SINCE WINNING THE BOOKER PRIZE IN 1997 for her novel The God of Small Things, Arundhati Roy has been a persistent thorn in the gargantuan but peculiarly sensitive hide of the Indian political establishment. In 1998, when all of India was in the throes of atomic ecstasy, Roy spoke out against the bomb. She has rarely been silent since, becoming one of the world's most eloquent critics of corporate globalization — “The only thing worth globalizing is dissent,” she writes — of militarism, and of the Hindu fundamentalism that now holds sway in Indian government, and that took the lives of 2,000 Muslims in pogroms in Gujarat state last year. She has been an advocate for the rights of India's “untouchable” caste and, perhaps most famously, a fearless opponent of a proposed hydroelectric dam in India's Narmada Valley that would displace hundreds of thousands of people and wreak untold environmental damage. Last March, after a year of torturous legal proceedings on a contempt-of-court charge, the Indian Supreme Court sentenced Roy to one day in jail. She had refused to apologize for her criticism of the court's rulings on the dam project, thereby “scandalizing it and lowering its dignity through her statements.” In the course of the trial, judges chastised Roy for her failure to behave like “a reasonable man.” That, fortunately, she is not.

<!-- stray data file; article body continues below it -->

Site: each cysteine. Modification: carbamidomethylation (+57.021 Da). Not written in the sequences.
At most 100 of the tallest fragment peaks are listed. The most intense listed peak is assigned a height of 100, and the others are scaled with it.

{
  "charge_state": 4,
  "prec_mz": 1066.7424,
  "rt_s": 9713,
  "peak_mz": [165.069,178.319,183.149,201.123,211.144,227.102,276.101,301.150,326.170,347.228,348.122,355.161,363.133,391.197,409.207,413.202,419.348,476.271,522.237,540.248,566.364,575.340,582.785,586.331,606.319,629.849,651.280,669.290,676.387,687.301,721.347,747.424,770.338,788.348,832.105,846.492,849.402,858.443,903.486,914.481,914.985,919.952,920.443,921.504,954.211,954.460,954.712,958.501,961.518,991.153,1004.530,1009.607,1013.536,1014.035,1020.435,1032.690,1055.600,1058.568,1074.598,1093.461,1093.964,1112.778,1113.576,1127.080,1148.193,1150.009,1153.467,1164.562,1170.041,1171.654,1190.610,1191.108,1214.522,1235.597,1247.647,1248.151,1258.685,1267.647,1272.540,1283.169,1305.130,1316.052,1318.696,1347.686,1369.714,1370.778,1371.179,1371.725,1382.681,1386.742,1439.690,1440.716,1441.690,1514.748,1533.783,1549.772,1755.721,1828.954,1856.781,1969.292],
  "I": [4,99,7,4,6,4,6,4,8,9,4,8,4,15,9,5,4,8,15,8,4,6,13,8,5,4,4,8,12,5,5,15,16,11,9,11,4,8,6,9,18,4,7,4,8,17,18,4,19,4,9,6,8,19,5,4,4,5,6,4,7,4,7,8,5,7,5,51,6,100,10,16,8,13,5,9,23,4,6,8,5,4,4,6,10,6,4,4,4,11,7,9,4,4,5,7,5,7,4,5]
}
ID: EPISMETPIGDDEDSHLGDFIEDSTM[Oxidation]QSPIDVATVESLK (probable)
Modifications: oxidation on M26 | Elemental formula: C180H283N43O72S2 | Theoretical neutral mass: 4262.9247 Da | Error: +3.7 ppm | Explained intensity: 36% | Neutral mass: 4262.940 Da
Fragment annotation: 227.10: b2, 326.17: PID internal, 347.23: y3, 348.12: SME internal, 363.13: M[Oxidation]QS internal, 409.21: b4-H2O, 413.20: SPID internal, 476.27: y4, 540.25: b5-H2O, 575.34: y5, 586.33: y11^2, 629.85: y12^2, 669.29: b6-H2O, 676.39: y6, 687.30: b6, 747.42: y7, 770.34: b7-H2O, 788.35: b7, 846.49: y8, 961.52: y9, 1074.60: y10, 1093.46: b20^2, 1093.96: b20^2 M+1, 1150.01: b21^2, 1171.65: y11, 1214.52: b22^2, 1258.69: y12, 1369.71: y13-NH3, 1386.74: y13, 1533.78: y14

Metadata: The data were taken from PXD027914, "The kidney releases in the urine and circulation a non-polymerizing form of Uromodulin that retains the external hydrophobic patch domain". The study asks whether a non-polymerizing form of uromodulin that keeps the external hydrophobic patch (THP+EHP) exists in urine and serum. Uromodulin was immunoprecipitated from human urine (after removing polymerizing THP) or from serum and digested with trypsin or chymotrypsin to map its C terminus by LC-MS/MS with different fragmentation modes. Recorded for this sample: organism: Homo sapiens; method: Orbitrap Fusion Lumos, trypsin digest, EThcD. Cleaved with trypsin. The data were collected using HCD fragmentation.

A small, fine-boned woman with wickedly playful eyes that hum almost audibly with intelligence and curiosity, Roy gave the closing oration at this year's World Social Forum in Porto Alegre, Brazil. In a speech that has since been making the rounds on the Internet, Roy brought a packed soccer-stadium audience to its feet, challenging her listeners “not only to confront empire, but to lay siege to it. To deprive it of oxygen. To shame it. To mock it. With our art, our music, our literature, our stubbornness, our joy, our brilliance, our sheer relentlessness.” I spoke to her in Porto Alegre the following morning.
L.A. WEEKLY: In a speech you gave at Amherst a couple of years ago (and that was reprinted in your book Power Politics), you gave two rules for writers. The first was that there are no rules, the second that there is no excuse for bad art. What does “bad art” mean for you?